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Unst, Loch Of Snabrough

Broch (Iron Age)

Site Name Unst, Loch Of Snabrough

Classification Broch (Iron Age)

Alternative Name(s) Sna Broch

Canmore ID 66

Site Number HP50SE 8

NGR HP 5682 0270

Datum OSGB36 - NGR


Ordnance Survey licence number 100057073. All rights reserved.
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Administrative Areas

  • Council Shetland Islands
  • Parish Unst
  • Former Region Shetland Islands Area
  • Former District Shetland
  • Former County Shetland

Archaeology Notes

HP50SE 8 5682 0270

See also HP50SE 49.

(HP 5682 0273) Sna Brough (NR).

OS 6" map, Shetland, 2nd ed., (1900)

The remains of a broch, on a low-lying promontory, the lower levels of the main structure being largely buried under the grass-grown debris at its base. No precise measurements or details can, therefore, be given. The over-all diameter, however, must have been from 55' to 60'.

On the SE, one can still trace the inner and outer faces of the broch wall, which has been 14' 6" thick at some distance above floor-level. The entrance, from the NW, is filled with debris, but the heavy lintel lying apparently in situ, although at the present ground-level, indicates its position. There are no clear signs of the large hollow apartments, oblong, widest at each end, and following the curve of the wall (Rev G Low 1879) which were still visible in the 18th century.

On the south side the loch afforded adequate protection, but on the landward side there was a strong wall or rampart and a wet ditch, both of which curved across the broad neck of the promontory. The former is between 30' and 35' distant from the outer face of the broch, and still rises to a height of 6'6" from the inner margin of the ditch. It is continuous but for a gap of 4'2" between the broch entrance and the inner end of a cause- way, which was presumably once submerged in the wet ditch, but is today dry and much over-grown.

Between the outer wall and the broch there is some slight evidence of out-buildings but these are obscured by accumulated debris.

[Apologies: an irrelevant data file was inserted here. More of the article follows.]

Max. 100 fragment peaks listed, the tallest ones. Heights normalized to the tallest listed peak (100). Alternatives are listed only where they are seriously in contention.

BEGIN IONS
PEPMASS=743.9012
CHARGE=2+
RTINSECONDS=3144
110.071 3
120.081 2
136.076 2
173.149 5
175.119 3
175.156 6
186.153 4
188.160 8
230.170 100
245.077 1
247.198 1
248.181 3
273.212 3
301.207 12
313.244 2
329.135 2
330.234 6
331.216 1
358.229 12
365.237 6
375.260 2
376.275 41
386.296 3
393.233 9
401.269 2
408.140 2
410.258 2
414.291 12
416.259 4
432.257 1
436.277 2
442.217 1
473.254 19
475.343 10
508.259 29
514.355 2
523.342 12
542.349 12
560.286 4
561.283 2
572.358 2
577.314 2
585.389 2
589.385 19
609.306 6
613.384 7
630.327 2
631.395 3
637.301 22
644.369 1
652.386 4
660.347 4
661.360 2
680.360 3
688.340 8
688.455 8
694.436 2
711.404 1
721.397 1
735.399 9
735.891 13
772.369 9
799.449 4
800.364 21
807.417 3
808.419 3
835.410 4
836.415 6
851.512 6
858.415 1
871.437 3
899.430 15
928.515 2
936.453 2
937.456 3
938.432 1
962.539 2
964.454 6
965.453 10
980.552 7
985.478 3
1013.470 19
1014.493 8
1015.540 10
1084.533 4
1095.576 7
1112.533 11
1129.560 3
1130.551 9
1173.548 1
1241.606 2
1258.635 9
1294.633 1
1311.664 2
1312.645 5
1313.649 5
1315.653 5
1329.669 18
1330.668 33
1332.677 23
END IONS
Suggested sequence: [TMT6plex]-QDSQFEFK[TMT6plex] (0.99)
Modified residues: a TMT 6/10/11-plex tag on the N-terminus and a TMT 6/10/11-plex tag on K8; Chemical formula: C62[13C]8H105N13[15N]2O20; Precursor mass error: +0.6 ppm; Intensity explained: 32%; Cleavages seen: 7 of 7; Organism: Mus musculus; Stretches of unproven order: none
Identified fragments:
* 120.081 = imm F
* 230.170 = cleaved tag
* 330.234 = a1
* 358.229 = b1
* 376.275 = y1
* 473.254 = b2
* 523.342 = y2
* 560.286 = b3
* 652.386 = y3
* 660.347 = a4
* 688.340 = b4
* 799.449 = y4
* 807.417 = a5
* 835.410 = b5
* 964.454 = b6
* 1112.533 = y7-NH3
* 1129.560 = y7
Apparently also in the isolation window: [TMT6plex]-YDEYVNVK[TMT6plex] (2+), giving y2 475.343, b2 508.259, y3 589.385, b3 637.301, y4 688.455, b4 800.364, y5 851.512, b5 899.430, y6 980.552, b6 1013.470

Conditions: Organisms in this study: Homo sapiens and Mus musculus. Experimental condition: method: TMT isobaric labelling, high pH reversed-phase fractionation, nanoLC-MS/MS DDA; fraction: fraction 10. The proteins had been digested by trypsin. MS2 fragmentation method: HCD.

G Low 1879; RCAHMS 1946, visited 1930.

Sna Brough, generally as described by the RCAHMS. The corbelling of two chambers on either side of the entrance is visible. A low wall mostly obscured by tumble extends from one end of the outer rampart to the other, along the margin of the loch S of the broch tower.

Revised at 1/10,000.

Visited by OS (NKB) 5 May 1969.


Publication Account (2002)

HP50 9 SNA BROCH ('Loch of Sna-brough' or 'Snaburgh')

HP/568027 (visited 7/6/63)

This probable solid-based broch on Unst, stands on a short, low promontory on the shore of the Loch of Snabrough. Few of its structural details can be made out now. The site stands on rolling cultivable land in an open and exposed position except for the loch on the south side; elsewhere it is protected by an outer defence system. A strong masonry wall, or rampart with an external stone face [1], with a ditch outside it runs round on the landward side, across the neck of the promontory and from. 30-- 35 ft. from the outer face of the broch; it is still 6 ft. 6 ins. above the inner edge of the ditch. There is a gap in this wall in front of the broch entrance and in line with a causeway across the ditch. I noted that the wall also runs along the edge of the loch so that it completely surrounds the broch mound. There are traces of outbuildings between the broch and the outer wall.

Structural analysis: Level I: The Commission noted the inner and outer faces of the broch wall --14 ft. 6 ins. thick -- on the south-east, and the entrance on the north-west with a heavy lintel at present ground level though apparently in situ [4, 133]. The corbeling of two chambers on either side of the entrance was noted in 1969 [1]. In the late 18th century Low noted "large hollow apartments ... following the curve of the wall" which are shown as mural cells in his plan [2, 152]; there are no signs of these now unless they be those just mentioned.

Level II: the 1774 plan also clearly shows a segment of the first floor gallery on the north side, specifying that it is higher than the ground level storey with its cells. This clearly shows that the site is a hollow-walled broch. In addition the indication of a tall, corbelled guard cell on each side of the entrance implies at least one upper gallery, as at Dun Mor Vaul (NM04 4).

Refs: 1. OS card HP 50 SE 8 (with sketch plan): 2: Low 1774, 151-52 and fig. 3. Hibbert 1822 398: 4. RCAHMS 1946, vol. 3, no. 1546 and fig. 660.

E W MacKie 2002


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